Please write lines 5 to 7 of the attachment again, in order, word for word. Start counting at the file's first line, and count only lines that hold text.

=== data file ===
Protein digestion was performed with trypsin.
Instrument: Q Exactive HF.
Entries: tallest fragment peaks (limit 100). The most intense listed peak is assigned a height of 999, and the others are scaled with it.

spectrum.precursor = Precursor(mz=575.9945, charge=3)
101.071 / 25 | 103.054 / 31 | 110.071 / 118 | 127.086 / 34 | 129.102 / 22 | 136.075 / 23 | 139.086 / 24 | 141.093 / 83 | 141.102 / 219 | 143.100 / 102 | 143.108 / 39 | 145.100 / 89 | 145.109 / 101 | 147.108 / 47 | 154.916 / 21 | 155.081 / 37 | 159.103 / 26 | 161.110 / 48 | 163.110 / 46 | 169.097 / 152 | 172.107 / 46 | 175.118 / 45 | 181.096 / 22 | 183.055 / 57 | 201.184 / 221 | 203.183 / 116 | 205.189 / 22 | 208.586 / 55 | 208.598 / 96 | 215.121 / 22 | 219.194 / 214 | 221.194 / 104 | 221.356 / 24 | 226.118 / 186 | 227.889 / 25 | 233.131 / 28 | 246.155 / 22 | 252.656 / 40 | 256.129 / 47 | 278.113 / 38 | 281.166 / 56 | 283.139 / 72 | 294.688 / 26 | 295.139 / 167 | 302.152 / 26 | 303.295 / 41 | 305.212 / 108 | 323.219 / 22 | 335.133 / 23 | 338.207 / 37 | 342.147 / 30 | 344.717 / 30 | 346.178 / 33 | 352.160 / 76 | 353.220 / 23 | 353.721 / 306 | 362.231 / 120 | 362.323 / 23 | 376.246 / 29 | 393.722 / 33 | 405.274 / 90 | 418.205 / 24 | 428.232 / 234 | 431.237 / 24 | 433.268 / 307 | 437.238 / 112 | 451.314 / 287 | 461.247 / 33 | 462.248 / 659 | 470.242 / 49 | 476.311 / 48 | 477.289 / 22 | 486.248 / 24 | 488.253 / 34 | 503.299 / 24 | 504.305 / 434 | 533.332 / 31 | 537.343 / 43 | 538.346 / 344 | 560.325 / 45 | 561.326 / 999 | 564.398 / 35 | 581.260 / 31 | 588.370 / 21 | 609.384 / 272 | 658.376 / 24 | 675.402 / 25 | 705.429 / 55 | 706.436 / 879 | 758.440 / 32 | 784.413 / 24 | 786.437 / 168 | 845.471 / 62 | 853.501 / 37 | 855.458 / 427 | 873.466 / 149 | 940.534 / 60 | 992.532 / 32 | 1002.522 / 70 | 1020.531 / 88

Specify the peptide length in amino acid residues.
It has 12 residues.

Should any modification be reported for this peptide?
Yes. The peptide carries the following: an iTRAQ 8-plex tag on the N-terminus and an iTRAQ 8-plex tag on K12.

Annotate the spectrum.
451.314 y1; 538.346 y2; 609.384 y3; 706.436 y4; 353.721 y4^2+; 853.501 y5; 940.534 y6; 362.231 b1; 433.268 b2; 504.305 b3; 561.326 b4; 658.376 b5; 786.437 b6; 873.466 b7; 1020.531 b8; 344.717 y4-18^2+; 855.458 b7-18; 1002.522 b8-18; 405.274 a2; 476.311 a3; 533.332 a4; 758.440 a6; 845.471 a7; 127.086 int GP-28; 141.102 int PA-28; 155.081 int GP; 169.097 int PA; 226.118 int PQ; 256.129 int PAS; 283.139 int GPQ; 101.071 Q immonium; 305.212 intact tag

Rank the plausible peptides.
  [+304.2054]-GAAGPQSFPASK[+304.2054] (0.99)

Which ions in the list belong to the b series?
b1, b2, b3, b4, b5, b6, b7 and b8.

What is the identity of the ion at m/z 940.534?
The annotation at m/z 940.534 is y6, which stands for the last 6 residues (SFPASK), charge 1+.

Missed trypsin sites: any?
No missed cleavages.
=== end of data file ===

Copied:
101.071 / 25 | 103.054 / 31 | 110.071 / 118 | 127.086 / 34 | 129.102 / 22 | 136.075 / 23 | 139.086 / 24 | 141.093 / 83 | 141.102 / 219 | 143.100 / 102 | 143.108 / 39 | 145.100 / 89 | 145.109 / 101 | 147.108 / 47 | 154.916 / 21 | 155.081 / 37 | 159.103 / 26 | 161.110 / 48 | 163.110 / 46 | 169.097 / 152 | 172.107 / 46 | 175.118 / 45 | 181.096 / 22 | 183.055 / 57 | 201.184 / 221 | 203.183 / 116 | 205.189 / 22 | 208.586 / 55 | 208.598 / 96 | 215.121 / 22 | 219.194 / 214 | 221.194 / 104 | 221.356 / 24 | 226.118 / 186 | 227.889 / 25 | 233.131 / 28 | 246.155 / 22 | 252.656 / 40 | 256.129 / 47 | 278.113 / 38 | 281.166 / 56 | 283.139 / 72 | 294.688 / 26 | 295.139 / 167 | 302.152 / 26 | 303.295 / 41 | 305.212 / 108 | 323.219 / 22 | 335.133 / 23 | 338.207 / 37 | 342.147 / 30 | 344.717 / 30 | 346.178 / 33 | 352.160 / 76 | 353.220 / 23 | 353.721 / 306 | 362.231 / 120 | 362.323 / 23 | 376.246 / 29 | 393.722 / 33 | 405.274 / 90 | 418.205 / 24 | 428.232 / 234 | 431.237 / 24 | 433.268 / 307 | 437.238 / 112 | 451.314 / 287 | 461.247 / 33 | 462.248 / 659 | 470.242 / 49 | 476.311 / 48 | 477.289 / 22 | 486.248 / 24 | 488.253 / 34 | 503.299 / 24 | 504.305 / 434 | 533.332 / 31 | 537.343 / 43 | 538.346 / 344 | 560.325 / 45 | 561.326 / 999 | 564.398 / 35 | 581.260 / 31 | 588.370 / 21 | 609.384 / 272 | 658.376 / 24 | 675.402 / 25 | 705.429 / 55 | 706.436 / 879 | 758.440 / 32 | 784.413 / 24 | 786.437 / 168 | 845.471 / 62 | 853.501 / 37 | 855.458 / 427 | 873.466 / 149 | 940.534 / 60 | 992.532 / 32 | 1002.522 / 70 | 1020.531 / 88

Specify the peptide length in amino acid residues.
It has 12 residues.